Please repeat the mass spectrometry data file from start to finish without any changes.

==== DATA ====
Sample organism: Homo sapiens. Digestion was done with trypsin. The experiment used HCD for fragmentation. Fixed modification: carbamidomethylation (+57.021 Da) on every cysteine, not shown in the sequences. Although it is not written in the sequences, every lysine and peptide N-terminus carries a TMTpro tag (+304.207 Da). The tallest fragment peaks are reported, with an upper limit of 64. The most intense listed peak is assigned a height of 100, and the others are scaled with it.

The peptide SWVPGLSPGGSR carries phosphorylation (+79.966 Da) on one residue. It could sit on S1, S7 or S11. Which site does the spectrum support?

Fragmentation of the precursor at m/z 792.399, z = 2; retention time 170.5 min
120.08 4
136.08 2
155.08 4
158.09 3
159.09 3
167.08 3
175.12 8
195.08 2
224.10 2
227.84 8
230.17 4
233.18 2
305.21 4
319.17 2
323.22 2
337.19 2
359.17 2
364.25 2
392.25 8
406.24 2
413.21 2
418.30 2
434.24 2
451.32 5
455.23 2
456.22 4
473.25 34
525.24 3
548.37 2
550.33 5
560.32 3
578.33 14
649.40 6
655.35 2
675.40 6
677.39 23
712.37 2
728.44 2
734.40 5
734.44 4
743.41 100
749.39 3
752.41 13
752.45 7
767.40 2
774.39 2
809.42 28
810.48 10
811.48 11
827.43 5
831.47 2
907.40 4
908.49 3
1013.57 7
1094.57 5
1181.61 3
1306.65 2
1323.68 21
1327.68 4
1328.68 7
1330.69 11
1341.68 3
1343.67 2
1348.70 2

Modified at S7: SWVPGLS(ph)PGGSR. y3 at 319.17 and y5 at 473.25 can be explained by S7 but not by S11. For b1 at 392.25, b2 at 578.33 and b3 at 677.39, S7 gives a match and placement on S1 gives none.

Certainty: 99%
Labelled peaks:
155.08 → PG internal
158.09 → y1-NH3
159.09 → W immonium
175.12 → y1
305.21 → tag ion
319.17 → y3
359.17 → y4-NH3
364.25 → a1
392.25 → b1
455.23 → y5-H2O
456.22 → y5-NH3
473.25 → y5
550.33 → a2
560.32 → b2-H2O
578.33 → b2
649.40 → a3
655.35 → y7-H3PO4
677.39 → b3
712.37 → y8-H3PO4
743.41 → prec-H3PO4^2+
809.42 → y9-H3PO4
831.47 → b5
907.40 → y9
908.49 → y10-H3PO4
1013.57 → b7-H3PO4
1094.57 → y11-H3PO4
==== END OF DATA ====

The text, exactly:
Sample organism: Homo sapiens. Digestion was done with trypsin. The experiment used HCD for fragmentation. Fixed modification: carbamidomethylation (+57.021 Da) on every cysteine, not shown in the sequences. Although it is not written in the sequences, every lysine and peptide N-terminus carries a TMTpro tag (+304.207 Da). The tallest fragment peaks are reported, with an upper limit of 64. The most intense listed peak is assigned a height of 100, and the others are scaled with it.

The peptide SWVPGLSPGGSR carries phosphorylation (+79.966 Da) on one residue. It could sit on S1, S7 or S11. Which site does the spectrum support?

Fragmentation of the precursor at m/z 792.399, z = 2; retention time 170.5 min
120.08 4
136.08 2
155.08 4
158.09 3
159.09 3
167.08 3
175.12 8
195.08 2
224.10 2
227.84 8
230.17 4
233.18 2
305.21 4
319.17 2
323.22 2
337.19 2
359.17 2
364.25 2
392.25 8
406.24 2
413.21 2
418.30 2
434.24 2
451.32 5
455.23 2
456.22 4
473.25 34
525.24 3
548.37 2
550.33 5
560.32 3
578.33 14
649.40 6
655.35 2
675.40 6
677.39 23
712.37 2
728.44 2
734.40 5
734.44 4
743.41 100
749.39 3
752.41 13
752.45 7
767.40 2
774.39 2
809.42 28
810.48 10
811.48 11
827.43 5
831.47 2
907.40 4
908.49 3
1013.57 7
1094.57 5
1181.61 3
1306.65 2
1323.68 21
1327.68 4
1328.68 7
1330.69 11
1341.68 3
1343.67 2
1348.70 2

Modified at S7: SWVPGLS(ph)PGGSR. y3 at 319.17 and y5 at 473.25 can be explained by S7 but not by S11. For b1 at 392.25, b2 at 578.33 and b3 at 677.39, S7 gives a match and placement on S1 gives none.

Certainty: 99%
Labelled peaks:
155.08 → PG internal
158.09 → y1-NH3
159.09 → W immonium
175.12 → y1
305.21 → tag ion
319.17 → y3
359.17 → y4-NH3
364.25 → a1
392.25 → b1
455.23 → y5-H2O
456.22 → y5-NH3
473.25 → y5
550.33 → a2
560.32 → b2-H2O
578.33 → b2
649.40 → a3
655.35 → y7-H3PO4
677.39 → b3
712.37 → y8-H3PO4
743.41 → prec-H3PO4^2+
809.42 → y9-H3PO4
831.47 → b5
907.40 → y9
908.49 → y10-H3PO4
1013.57 → b7-H3PO4
1094.57 → y11-H3PO4